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Susan Wolfe : intelligent bodies


With interpreters: Jen Yi Hum, Francesca Cudnoff, Keira Shaw, Nina Milanovski

Susan Wolfe


  • Create several duets.

  • Develop more extensive movement vocabulary for this work and for myself.

  • Push partner work within the skirt structure.

  • Familiarize dancers with this developing work.

  • find expressions of courage and resilience.

Beginning with:

  • Theme/concept inspired by extreme intersecting family and historic events.

  • Movement material created with/on other dancers


  • To challenge what I believe I am capable of, to grow.

  • To learn from my trials and failures, discover successes.

Questions from mentors:

  • What specific aspects of the stories motivating you are you working to express?

  • What do you know from animation that is useful for creating live performance? What is it in live performance that has no relationship to animation?


  • To delve into to personal extremes.

  • To ask and to allow her dancers to go to physical extremes.

  • Continuity from Day 2 to Day 3 was challenging because of working with different interpreters on each day. However this challenged her to develop skills of “translation” to different interpreters the direction of movement ideas and intent.

  • Strategies used during CM to generate and develop material:

  • Dancers discover what they can do while wearing shared costume. Choreographer observes and takes notes.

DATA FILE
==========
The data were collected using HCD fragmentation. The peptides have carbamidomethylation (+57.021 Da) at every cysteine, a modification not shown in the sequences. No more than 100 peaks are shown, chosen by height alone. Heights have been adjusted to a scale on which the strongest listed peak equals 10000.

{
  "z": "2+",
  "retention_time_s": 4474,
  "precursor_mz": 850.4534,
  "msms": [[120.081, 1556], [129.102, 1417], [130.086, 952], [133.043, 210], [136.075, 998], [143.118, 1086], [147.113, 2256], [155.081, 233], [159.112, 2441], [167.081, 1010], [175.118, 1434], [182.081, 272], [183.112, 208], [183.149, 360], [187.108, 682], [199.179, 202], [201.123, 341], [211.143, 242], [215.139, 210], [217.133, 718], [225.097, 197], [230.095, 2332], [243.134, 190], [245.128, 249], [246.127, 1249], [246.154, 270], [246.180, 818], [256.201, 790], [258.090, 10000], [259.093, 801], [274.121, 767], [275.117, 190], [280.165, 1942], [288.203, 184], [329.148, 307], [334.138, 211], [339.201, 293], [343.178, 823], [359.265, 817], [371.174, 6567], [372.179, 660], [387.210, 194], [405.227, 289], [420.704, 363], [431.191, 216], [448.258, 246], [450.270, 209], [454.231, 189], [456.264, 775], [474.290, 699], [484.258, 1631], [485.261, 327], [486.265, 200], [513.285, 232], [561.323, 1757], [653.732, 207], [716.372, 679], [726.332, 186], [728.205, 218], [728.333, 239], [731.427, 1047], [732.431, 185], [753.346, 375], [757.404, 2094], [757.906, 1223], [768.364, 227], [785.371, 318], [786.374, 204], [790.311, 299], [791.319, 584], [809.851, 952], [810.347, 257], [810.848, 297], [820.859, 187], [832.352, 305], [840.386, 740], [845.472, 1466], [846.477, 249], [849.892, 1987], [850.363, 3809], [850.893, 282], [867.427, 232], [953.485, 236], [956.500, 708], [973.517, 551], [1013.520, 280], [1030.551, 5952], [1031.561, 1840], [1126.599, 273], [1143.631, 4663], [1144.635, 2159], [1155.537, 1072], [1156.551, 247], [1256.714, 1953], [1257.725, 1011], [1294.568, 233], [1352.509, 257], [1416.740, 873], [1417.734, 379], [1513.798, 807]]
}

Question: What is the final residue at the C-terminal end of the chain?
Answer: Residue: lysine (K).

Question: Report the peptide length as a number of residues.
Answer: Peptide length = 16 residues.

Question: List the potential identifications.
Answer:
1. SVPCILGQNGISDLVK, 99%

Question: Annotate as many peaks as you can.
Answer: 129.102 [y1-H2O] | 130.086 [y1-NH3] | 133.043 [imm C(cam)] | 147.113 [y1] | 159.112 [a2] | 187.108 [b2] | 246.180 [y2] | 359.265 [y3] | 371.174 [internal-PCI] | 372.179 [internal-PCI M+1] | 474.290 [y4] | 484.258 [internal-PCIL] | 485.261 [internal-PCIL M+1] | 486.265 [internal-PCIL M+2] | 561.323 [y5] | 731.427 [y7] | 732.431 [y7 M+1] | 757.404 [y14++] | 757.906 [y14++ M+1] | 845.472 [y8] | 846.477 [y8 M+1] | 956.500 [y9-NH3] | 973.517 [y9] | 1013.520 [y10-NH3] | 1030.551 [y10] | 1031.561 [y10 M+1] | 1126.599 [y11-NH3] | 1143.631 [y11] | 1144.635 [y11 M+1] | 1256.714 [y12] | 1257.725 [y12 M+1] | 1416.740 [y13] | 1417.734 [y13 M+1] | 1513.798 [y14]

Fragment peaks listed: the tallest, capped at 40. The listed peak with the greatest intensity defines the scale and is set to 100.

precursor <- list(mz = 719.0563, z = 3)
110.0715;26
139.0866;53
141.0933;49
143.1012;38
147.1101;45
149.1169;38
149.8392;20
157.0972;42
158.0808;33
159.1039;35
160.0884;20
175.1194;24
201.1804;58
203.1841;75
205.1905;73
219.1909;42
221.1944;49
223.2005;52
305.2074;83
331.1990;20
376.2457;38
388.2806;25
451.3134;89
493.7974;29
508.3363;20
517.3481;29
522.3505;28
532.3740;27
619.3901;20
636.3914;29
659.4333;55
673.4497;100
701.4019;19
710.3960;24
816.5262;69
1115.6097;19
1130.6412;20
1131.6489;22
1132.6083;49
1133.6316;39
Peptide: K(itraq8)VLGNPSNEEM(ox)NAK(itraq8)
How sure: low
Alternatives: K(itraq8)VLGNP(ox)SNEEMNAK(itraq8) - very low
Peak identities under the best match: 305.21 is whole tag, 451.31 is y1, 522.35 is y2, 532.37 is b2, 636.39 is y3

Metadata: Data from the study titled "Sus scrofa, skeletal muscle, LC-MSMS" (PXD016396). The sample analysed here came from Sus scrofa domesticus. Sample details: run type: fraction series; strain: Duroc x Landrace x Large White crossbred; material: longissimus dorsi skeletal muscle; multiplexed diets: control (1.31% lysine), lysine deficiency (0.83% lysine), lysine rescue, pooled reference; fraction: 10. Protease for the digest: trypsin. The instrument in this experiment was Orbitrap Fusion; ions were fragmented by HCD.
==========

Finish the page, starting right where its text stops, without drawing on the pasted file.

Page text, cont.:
• Attach image names to what dancers are doing.

  • Dancers improvise in response to creator’s open questions, e.g. “What happens if…”

  • Creator takes place of one of the dancers to understand challenges and possibilities of prop (skirt).

  • Assign roles to dancers- e.g. supporter and dependent - then have them trade roles.

  • Choreographer gives dancers specific instructions - e.g. try spinning – dancers respond then choreographer hones the instruction – e.g. spin changing levels, closer then farther from each other, with extreme tension in (body-part), etc.

  • Deepen interpretations with body-specific Instruction- e.g. Pay attention mostly to vulnerable areas (base of throat, back of knees) – what kind of movement does that elicit?

  • Work with extremes.

  • Try dancing movement that was generated with costume without the costume.


  • the thing, just do the thing, keep doing the thing...

Development and Skill building:

  • Became more sensitive to keeping in mind initial thematic intent when exploring and creating movement. The theme was partly about discomfort. Developed more tolerance with feeling uncomfortable within the process.

  • Improved skills and understandings re: how to direct dancers with specific instructions from herself to them and how to use dancers’ insights and suggestions.

General Observations:

Susan has a facility to work with line, rhythm, weight shift, moving shapes through space, symmetry.

To Practice:

  • Listen with your body. The Choreographer is an artist with an intelligent body that informs her imagination and choices.

What next:

Release yourself from image- you probably won’t lose your very developed sense of form.

Get tooth and nail into the moving 3-dimensionality of the flesh and blood of live performance.


SUSAN WOLFE (2017 from Nova Scotia) is a multidisciplinary artist creating dance-based performance and animation, instigated through improvisation and autonomic-writing processes. Her studies as a medical anthropologist at McGill University and BFA from the Nova Scotia College of Art and Design as well as developing her voice through projects at the National Film Board, Atlantic Art Centre, the Animation Image Society and her family’s herstory deeply influence her current work.

with interpreters: (bio to come) Jen Yi Hum, Francesca Cudnoff, Keira Shaw, Nina Milanovski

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